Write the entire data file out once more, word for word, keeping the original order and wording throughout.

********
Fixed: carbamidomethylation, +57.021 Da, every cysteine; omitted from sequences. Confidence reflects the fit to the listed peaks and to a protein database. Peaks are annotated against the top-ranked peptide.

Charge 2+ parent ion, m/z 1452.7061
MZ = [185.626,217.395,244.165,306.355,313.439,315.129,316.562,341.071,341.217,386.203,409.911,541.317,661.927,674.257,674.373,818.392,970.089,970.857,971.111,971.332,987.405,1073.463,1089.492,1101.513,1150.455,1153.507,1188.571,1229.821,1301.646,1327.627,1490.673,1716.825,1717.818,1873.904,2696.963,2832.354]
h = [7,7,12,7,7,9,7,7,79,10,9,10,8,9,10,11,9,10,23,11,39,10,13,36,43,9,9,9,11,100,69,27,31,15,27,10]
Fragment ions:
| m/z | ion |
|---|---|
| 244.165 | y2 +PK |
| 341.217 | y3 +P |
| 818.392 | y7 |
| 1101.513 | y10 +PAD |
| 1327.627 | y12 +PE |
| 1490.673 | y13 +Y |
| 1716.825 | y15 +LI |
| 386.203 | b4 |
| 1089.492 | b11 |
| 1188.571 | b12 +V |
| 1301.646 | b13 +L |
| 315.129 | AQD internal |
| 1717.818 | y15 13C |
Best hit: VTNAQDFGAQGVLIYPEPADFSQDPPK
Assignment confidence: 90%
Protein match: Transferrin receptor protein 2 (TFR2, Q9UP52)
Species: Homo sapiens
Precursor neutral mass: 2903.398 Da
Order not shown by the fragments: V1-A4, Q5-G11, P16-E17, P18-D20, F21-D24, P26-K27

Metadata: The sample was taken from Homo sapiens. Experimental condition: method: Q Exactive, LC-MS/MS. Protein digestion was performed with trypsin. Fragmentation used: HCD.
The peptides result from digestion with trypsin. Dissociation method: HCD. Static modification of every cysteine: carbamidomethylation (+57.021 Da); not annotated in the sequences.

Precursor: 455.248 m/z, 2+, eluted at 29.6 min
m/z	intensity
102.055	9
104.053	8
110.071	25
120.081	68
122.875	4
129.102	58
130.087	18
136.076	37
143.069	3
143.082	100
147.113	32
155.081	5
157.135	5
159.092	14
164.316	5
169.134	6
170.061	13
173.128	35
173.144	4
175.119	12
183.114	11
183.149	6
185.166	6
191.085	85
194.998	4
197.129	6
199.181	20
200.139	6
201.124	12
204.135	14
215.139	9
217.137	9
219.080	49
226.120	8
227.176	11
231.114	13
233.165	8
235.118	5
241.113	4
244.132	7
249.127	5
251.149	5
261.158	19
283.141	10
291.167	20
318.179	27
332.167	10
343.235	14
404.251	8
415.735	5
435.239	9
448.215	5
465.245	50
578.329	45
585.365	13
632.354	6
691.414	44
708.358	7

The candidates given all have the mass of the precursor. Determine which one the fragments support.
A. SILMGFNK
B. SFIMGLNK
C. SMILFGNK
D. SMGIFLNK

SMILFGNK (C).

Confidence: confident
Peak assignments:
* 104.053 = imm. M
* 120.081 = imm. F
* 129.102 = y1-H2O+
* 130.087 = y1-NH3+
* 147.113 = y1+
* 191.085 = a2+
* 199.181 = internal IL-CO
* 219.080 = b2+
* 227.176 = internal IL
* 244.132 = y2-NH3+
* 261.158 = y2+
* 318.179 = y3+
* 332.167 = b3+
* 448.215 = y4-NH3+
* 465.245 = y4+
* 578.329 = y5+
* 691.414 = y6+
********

Fixed: carbamidomethylation, +57.021 Da, every cysteine; omitted from sequences. Confidence reflects the fit to the listed peaks and to a protein database. Peaks are annotated against the top-ranked peptide.

Charge 2+ parent ion, m/z 1452.7061
MZ = [185.626,217.395,244.165,306.355,313.439,315.129,316.562,341.071,341.217,386.203,409.911,541.317,661.927,674.257,674.373,818.392,970.089,970.857,971.111,971.332,987.405,1073.463,1089.492,1101.513,1150.455,1153.507,1188.571,1229.821,1301.646,1327.627,1490.673,1716.825,1717.818,1873.904,2696.963,2832.354]
h = [7,7,12,7,7,9,7,7,79,10,9,10,8,9,10,11,9,10,23,11,39,10,13,36,43,9,9,9,11,100,69,27,31,15,27,10]
Fragment ions:
| m/z | ion |
|---|---|
| 244.165 | y2 +PK |
| 341.217 | y3 +P |
| 818.392 | y7 |
| 1101.513 | y10 +PAD |
| 1327.627 | y12 +PE |
| 1490.673 | y13 +Y |
| 1716.825 | y15 +LI |
| 386.203 | b4 |
| 1089.492 | b11 |
| 1188.571 | b12 +V |
| 1301.646 | b13 +L |
| 315.129 | AQD internal |
| 1717.818 | y15 13C |
Best hit: VTNAQDFGAQGVLIYPEPADFSQDPPK
Assignment confidence: 90%
Protein match: Transferrin receptor protein 2 (TFR2, Q9UP52)
Species: Homo sapiens
Precursor neutral mass: 2903.398 Da
Order not shown by the fragments: V1-A4, Q5-G11, P16-E17, P18-D20, F21-D24, P26-K27

Metadata: The sample was taken from Homo sapiens. Experimental condition: method: Q Exactive, LC-MS/MS. Protein digestion was performed with trypsin. Fragmentation used: HCD.
The peptides result from digestion with trypsin. Dissociation method: HCD. Static modification of every cysteine: carbamidomethylation (+57.021 Da); not annotated in the sequences.

Precursor: 455.248 m/z, 2+, eluted at 29.6 min
m/z	intensity
102.055	9
104.053	8
110.071	25
120.081	68
122.875	4
129.102	58
130.087	18
136.076	37
143.069	3
143.082	100
147.113	32
155.081	5
157.135	5
159.092	14
164.316	5
169.134	6
170.061	13
173.128	35
173.144	4
175.119	12
183.114	11
183.149	6
185.166	6
191.085	85
194.998	4
197.129	6
199.181	20
200.139	6
201.124	12
204.135	14
215.139	9
217.137	9
219.080	49
226.120	8
227.176	11
231.114	13
233.165	8
235.118	5
241.113	4
244.132	7
249.127	5
251.149	5
261.158	19
283.141	10
291.167	20
318.179	27
332.167	10
343.235	14
404.251	8
415.735	5
435.239	9
448.215	5
465.245	50
578.329	45
585.365	13
632.354	6
691.414	44
708.358	7

The candidates given all have the mass of the precursor. Determine which one the fragments support.
A. SILMGFNK
B. SFIMGLNK
C. SMILFGNK
D. SMGIFLNK

SMILFGNK (C).

Confidence: confident
Peak assignments:
* 104.053 = imm. M
* 120.081 = imm. F
* 129.102 = y1-H2O+
* 130.087 = y1-NH3+
* 147.113 = y1+
* 191.085 = a2+
* 199.181 = internal IL-CO
* 219.080 = b2+
* 227.176 = internal IL
* 244.132 = y2-NH3+
* 261.158 = y2+
* 318.179 = y3+
* 332.167 = b3+
* 448.215 = y4-NH3+
* 465.245 = y4+
* 578.329 = y5+
* 691.414 = y6+